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"All it will take to retire a Pearson or even a Petty is a couple of bad years," he says. "Or maybe even one bad year. I can't see them hanging around and enduring a loss of prestige. I think racing dictates that, at their age, you've got to win or you've got to get out, and they should know when it's time to get out."
"You can tell everyone in the world you're the smartest and the fastest, but they ain't gonna believe you unless you can prove it," says Waltrip. It is a dilemma that frustrates him, because Waltrip figures he is the smartest and the fastest driver going, but he still hasn't proved it. He has a lot of faith in himself, so much so that he also seems to recognize that unless you can prove it, chances are you ain't it.
In 1973 Lennie Pond edged Waltrip for Rookie of the Year, and Waltrip felt robbed. "I would have liked to get Rookie of the Year," he says. "It would have been another thorn in my crown." ( Waltrip frequently confuses things like thorns and crowns with feathers and caps. There's no telling what an eager psychiatrist might do with that particular malapropism.) " NASCAR gave it to Lennie because he was a good boy and I was 'outspoken.' "
NASCAR officials still think of Waltrip as outspoken, and some of the other drivers think he is cocky. But it's the same thing; they just have different words for it. Waltrip thinks he's misunderstood.
"I've never said anything about myself or anybody else that I didn't think was true," he says. "I just say things everybody else knows but won't say. My 'cockiness' is just that I won't deny things everybody knows."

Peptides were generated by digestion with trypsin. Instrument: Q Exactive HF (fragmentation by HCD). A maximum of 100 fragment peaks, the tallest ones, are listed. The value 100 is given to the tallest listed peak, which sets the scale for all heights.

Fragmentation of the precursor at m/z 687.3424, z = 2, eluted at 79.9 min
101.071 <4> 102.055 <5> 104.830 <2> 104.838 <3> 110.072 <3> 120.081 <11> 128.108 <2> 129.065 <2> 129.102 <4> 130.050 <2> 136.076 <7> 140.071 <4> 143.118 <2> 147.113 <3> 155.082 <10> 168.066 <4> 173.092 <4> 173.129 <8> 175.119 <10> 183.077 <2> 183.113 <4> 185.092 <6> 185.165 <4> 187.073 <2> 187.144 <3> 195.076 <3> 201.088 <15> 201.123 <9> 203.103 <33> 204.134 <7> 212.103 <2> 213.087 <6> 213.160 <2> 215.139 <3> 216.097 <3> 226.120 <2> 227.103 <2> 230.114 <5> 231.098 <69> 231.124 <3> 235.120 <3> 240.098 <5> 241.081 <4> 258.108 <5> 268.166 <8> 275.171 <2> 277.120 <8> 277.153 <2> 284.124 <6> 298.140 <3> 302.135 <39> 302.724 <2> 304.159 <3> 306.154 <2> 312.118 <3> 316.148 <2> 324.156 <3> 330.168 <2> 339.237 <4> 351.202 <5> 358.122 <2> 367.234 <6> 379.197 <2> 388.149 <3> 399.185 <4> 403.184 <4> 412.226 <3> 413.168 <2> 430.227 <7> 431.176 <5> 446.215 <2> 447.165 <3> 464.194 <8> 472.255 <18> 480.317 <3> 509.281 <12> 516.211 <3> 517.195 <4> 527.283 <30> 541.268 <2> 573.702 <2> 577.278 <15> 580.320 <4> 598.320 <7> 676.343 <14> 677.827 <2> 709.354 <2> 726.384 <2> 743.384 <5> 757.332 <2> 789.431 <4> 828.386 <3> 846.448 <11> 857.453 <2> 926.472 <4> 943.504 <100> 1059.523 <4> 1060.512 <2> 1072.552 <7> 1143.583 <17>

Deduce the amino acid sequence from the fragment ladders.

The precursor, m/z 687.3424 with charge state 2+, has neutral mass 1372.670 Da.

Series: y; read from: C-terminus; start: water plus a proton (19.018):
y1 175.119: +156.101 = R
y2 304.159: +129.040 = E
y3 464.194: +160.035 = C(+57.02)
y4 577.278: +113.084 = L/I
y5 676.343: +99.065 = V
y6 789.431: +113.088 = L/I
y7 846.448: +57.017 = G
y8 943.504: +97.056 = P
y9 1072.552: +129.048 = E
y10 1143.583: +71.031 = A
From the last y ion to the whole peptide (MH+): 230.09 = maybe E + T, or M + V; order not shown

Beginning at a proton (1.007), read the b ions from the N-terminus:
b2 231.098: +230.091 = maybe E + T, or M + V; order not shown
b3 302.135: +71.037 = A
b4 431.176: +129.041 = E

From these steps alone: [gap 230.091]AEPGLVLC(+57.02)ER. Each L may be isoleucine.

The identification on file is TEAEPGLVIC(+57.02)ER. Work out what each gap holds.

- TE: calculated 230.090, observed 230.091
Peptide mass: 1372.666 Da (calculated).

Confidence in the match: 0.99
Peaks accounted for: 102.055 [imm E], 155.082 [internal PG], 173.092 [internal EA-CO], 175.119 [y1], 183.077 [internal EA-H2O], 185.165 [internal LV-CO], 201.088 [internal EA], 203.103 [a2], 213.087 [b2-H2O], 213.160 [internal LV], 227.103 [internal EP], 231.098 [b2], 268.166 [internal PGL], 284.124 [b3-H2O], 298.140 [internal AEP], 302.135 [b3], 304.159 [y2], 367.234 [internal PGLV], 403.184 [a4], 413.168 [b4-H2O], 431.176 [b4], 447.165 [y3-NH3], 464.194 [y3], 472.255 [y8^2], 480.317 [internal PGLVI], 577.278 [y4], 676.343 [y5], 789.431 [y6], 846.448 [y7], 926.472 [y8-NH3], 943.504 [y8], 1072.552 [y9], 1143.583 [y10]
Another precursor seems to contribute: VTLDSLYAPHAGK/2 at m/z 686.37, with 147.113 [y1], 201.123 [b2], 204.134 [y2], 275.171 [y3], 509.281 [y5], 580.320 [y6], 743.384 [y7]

The crux, of course, is whether what Waltrip says is what everyone else knows. Still, his candor is needed around stock-car racing, whether NASCAR welcomes it or not. One of the biggest reasons it takes so long to make it in Grand National racing is that NASCAR makes young drivers pay their dues. Officials deliberately make it rough on newcomers—but they try to stop short of making it so rough that newcomers don't come back. The means are many. Most apparent is NASCAR's technical inspection system: you can't race unless you have a legal car, and what constitutes "legal" is at the sole discretion of NASCAR. Consequently, NASCAR can keep its drivers in line by inconsistent enforcement of rules that are subject to interpretation. And the rulebook is notoriously vague, which makes for a lot of judgment calls, many of which go against young drivers. Particularly, an outspoken young driver. More subtly, NASCAR also has a powerful influence over sponsors, the sugar daddies of all racers, but especially of young ones with reputations still to be made. The initiation rite is tough, and when NASCAR sees a driver has the talent to be around a few years, it can just about make sure he has the "right" attitude. "Darrell's problem is he just doesn't know his place," says a man close to NASCAR officialdom.
"They want to put a little fear in the new guy," says Waltrip. "It's like prison: when you stop bucking the system, they ease up. Pretty soon they let you get away with candy in your cell. But it's always their ball game. They only ease up when they want to. If you play by their rules and do everything the way they want you to, you'll never be in trouble."
Waltrip has the system pegged perfectly, and he is one of the few drivers who have called it. Says NASCAR's competition director, Bill Gazaway, a man Waltrip irreverently calls the Great White Father of the Garage, "I'm jes' as nice to these boys as they'll let me be."
However despotic the system may seem, one thing cannot be argued: it works. NASCAR racing is the most competitive—i.e., exciting—automobile racing in the world. When a race has 63 lead changes, as did the Winston 500 won by Waltrip in May, and a multi-car sprint to the finish line on the final lap, as happens more often than not in NASCAR races, the lack of democracy in the ranks somehow seems validated.